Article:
When people say “go with your gut,” they’re usually talking about instinct and intuition, but did you know that your digestive tract is home to trillions of microorganisms with a range of impacts on physical and mental health?
The latest research suggests that some 500-1000 unique species of bacteria, alongside an undetermined number of viruses, fungi, and other microbes, make up the microbiome of a healthy human digestive tract. While the primary function of the gut is to aid in the digestion of food, this community of microbes has been shown to interact with other systems such as the nervous system, immune system, and endocrine system. The last decade of scientific research on the human microbiome has illuminated the following seven surprising ways that the microbiome of the gut plays a role in other aspects of human health.
1. The Gut-Lung Axis
The “gut lung axis” refers to the bidirectional communications between the gut microbiome and the lung microbiome – a series of complex interactions through which gut bacteria and the metabolites they produce travel beyond the intestinal barrier and take on roles in the microbiome of the lung. Short-chain fatty acids (SCFAs) are one such metabolite known to play a role in response to allergic inflammation in the lungs. Multiple studies have explored the role of the gut-lung axis in chronic respiratory conditions such as asthma, chronic obstructive pulmonary disease (COPD), and cystic fibrosis.
The study of the gut-lung axis has opened up the possibility of new approaches such as dietary recommendations and oral administration of probiotics for lung health.
2. The Gut-Brain Connection
Those who attribute emotional reactions to their gut may actually be onto something. It has been established that bidirectional communication exists between the central and enteric nervous systems – in simple terms, a connection between emotional and cognitive centers in the brain and the world inside your gut. This dialogue is commonly referred to as the gut-brain axis.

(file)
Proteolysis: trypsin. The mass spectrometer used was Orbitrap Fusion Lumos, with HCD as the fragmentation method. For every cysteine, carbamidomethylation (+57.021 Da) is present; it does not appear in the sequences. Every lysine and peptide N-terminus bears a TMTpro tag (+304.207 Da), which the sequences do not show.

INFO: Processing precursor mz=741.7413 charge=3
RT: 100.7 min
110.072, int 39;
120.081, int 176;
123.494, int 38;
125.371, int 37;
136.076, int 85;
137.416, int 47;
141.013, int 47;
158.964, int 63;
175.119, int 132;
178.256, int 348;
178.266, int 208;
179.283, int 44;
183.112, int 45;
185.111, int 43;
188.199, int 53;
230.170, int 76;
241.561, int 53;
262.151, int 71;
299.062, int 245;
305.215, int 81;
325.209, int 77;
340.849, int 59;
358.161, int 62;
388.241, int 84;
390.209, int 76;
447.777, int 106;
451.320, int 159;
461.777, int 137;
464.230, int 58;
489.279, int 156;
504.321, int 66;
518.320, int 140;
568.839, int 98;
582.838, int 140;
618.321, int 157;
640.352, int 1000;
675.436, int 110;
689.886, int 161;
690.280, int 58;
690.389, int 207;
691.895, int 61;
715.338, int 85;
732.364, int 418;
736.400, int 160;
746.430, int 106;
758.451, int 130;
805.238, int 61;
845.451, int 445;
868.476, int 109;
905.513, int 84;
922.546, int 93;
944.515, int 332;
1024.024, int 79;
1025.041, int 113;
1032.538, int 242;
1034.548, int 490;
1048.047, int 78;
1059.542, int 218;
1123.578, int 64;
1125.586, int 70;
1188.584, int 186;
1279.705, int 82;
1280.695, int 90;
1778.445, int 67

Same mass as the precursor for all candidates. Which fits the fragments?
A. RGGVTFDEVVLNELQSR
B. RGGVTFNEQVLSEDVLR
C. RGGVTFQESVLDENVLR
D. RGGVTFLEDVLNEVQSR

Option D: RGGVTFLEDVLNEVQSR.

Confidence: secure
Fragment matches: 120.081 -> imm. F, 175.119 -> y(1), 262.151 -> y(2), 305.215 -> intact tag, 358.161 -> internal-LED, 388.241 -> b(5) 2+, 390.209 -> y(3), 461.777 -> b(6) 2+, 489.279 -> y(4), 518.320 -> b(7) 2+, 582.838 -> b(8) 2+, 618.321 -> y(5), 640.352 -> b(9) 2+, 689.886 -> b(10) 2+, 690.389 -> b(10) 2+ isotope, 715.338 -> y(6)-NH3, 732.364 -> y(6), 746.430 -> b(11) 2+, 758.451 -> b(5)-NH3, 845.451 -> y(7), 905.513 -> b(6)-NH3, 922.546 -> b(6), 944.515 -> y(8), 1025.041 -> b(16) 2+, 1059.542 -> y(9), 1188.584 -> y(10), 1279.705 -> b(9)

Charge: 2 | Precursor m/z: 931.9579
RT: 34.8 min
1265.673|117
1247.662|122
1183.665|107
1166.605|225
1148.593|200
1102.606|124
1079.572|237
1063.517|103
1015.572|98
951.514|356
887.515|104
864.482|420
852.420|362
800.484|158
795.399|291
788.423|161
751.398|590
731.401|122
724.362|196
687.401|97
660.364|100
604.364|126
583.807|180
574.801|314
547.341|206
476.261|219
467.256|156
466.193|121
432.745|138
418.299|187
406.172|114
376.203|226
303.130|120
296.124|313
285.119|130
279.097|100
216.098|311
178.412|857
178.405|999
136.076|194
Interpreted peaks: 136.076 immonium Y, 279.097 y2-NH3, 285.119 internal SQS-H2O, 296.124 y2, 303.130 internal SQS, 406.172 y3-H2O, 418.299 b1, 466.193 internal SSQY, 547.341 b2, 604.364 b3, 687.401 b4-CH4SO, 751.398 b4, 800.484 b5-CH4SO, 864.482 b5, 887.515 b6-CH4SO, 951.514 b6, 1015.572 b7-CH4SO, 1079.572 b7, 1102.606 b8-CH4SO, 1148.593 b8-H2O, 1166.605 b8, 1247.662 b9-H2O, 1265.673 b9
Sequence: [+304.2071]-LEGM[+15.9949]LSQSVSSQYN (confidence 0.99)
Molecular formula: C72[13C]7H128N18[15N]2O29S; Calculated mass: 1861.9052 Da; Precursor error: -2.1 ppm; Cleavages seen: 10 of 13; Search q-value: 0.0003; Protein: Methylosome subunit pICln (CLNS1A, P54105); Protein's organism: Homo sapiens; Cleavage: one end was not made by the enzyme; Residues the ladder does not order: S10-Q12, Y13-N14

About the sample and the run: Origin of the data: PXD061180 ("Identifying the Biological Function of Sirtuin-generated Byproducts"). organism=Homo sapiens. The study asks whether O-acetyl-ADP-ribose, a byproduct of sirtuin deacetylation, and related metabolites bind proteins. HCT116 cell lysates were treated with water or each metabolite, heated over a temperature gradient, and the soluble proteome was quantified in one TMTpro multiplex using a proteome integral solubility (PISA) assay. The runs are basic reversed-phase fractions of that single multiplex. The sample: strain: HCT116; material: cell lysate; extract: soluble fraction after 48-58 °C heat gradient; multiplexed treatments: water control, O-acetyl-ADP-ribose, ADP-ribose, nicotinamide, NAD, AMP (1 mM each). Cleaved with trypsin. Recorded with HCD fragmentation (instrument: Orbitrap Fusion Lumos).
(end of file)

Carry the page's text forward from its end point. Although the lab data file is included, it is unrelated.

Research from as far back as 2012 has suggested a role for the gut microbiota in regulating anxiety, mood, cognition, and pain. More recent studies have gone deeper on how microbes of the gut play a role in the production of key neurotransmitters such as serotonin (known for its roles in feelings of happiness and internal body clock) and gamma-aminobutyric acid (GABA) (known to help control feelings of fear and anxiety).
3. Gut Health and Probiotics for Weight Loss
Bacteroidetes and firmicutes are two abundant families of beneficial bacteria in the gut. Bodyweight may be related to the balance of these two families of bacteria. In short, a diverse gut microbiome with a variety of bacteria can help regulate metabolism, where dysbiosis (aka an imbalance of these bacteria) has been associated with increased weight.
Bacteria in the gut can also produce metabolites called short-chain fatty acids (SCFAs) and indoles that are known to play a role in metabolism, insulin sensitivity, appetite control, and the strength of intestinal barriers.